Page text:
The Kennel Club (England) Breed Standard
Smooth coated, well balanced, of great strength for his size. Muscular, active and agile.
Traditionally of indomitable courage and tenacity. Highly intelligent and affectionate especially with children.
Bold, fearless and totally reliable.
HEAD & SKULL
Short, deep through with broad skull. Very pronounced cheek muscles, distinct stop. Short fore face, black nose.
Dark preferable but may bear some relation to coat colour. Round, of medium size, and set to look straight ahead. Eye rims dark.
Rose or half pricked, not large or heavy. Full drop or pricked ears highly undesirable.
Lips tight and clean. Jaws strong, teeth large, with a perfect, regular and complete scissor bite, i.e. upper teeth closely overlapping the lower teeth and set square to the jaws.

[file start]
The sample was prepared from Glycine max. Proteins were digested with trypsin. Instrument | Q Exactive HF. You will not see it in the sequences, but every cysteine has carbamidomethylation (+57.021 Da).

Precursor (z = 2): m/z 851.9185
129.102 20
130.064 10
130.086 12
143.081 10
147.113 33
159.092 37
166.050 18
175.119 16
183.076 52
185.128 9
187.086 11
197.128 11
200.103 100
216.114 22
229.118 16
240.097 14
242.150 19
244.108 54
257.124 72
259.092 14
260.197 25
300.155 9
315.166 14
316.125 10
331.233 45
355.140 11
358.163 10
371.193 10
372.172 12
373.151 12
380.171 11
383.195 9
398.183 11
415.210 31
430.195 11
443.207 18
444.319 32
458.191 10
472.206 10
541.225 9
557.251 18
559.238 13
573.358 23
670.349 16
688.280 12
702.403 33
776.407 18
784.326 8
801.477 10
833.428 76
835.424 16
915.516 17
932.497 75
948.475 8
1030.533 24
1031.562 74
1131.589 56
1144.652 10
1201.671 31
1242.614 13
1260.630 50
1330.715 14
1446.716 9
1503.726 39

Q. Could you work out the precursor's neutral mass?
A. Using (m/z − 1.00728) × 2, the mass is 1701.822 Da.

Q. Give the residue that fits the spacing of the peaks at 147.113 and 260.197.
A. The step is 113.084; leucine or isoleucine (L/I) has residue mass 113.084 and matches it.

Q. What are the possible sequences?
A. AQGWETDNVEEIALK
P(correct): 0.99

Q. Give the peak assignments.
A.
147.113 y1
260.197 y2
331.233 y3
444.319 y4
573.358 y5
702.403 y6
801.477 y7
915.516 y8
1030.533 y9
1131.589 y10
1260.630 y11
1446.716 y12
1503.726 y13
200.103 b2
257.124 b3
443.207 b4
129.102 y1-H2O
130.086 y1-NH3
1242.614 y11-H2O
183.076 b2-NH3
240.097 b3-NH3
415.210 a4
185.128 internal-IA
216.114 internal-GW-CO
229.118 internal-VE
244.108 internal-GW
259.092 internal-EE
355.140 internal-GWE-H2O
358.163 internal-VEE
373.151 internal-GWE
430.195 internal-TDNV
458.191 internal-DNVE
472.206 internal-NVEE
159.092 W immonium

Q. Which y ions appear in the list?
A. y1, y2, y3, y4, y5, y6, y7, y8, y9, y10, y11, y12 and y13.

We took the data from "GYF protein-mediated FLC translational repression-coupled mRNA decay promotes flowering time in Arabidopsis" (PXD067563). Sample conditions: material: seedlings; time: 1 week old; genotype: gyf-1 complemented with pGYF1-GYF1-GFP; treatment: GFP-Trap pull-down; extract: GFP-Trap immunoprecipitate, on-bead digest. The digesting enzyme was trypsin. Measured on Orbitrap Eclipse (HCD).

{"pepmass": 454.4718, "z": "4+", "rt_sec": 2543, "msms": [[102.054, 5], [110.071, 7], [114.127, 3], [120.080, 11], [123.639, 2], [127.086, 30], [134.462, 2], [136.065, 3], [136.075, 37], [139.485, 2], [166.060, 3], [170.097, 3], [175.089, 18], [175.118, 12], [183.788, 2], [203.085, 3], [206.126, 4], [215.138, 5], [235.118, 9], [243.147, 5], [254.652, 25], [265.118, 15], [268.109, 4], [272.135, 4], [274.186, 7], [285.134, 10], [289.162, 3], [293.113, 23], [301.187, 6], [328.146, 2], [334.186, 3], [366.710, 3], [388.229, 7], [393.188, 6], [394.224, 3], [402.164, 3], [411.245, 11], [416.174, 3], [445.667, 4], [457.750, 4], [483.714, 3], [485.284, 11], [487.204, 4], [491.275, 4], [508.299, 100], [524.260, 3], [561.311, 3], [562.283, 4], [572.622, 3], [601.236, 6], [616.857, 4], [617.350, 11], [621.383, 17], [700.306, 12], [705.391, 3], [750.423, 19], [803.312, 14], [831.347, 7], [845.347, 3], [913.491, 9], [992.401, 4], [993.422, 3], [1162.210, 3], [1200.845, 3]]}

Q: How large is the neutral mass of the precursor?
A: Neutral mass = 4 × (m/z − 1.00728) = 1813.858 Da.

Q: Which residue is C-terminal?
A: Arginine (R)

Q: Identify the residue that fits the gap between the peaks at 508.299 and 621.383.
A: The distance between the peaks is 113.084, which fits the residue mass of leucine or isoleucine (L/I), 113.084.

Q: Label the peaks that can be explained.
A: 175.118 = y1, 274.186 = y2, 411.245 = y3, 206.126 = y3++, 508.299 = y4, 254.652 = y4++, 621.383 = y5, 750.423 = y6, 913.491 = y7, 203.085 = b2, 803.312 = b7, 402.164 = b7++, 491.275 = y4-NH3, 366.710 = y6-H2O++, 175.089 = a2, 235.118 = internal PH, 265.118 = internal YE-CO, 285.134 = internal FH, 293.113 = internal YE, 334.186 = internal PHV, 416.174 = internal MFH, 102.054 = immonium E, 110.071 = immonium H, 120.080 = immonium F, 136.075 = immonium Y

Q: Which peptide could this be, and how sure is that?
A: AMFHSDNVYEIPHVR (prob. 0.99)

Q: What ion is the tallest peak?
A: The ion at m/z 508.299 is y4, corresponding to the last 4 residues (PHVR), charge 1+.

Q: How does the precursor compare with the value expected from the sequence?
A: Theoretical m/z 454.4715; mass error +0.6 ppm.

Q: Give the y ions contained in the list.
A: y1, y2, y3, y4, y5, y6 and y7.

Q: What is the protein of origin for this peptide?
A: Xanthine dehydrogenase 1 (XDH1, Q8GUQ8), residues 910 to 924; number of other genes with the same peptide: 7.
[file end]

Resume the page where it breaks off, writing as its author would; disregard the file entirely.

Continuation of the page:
Muscular, rather short, clean in outline, gradually widening towards the shoulders.
Legs straight and well boned, set rather wide apart, showing no weakness at the pastern from which point feet turn out a little. Shoulders well laid back, with no looseness at elbow.
Close coupled, with a level topline, wide front, deep brisket, well-sprung ribs, muscular and well defined.
Well muscled, hocks well let down with stifles well bent. Legs parallel when viewed from behind.
Well padded, strong and medium size. Nails black in solid coloured dogs.
Medium length, low set, tapering to a point and carried rather low. Should not curl much and may be likened to an old fashioned pump handle.
GAIT AND MOVEMENT
Free, powerful and agile, with economy of effort, legs moving parallel when viewed from front or rear. Discernible drive from hind legs.
Smooth, short and close.
Red, fawn, white, black, or blue, or any of these colours with white. Any shades of brindle or any shade of brindle and white. Black and tan, or liver colour highly undesirable.
Weight: Dogs 28 to 38 lbs. Bitches 24 to 34 lbs. Desirable height (at wither), 14 to 16 inches, these heights being related to the weights.
Any departure from the foregoing points should be considered a fault, and the seriousness with which the fault should be regarded should be exact proportion to the degree.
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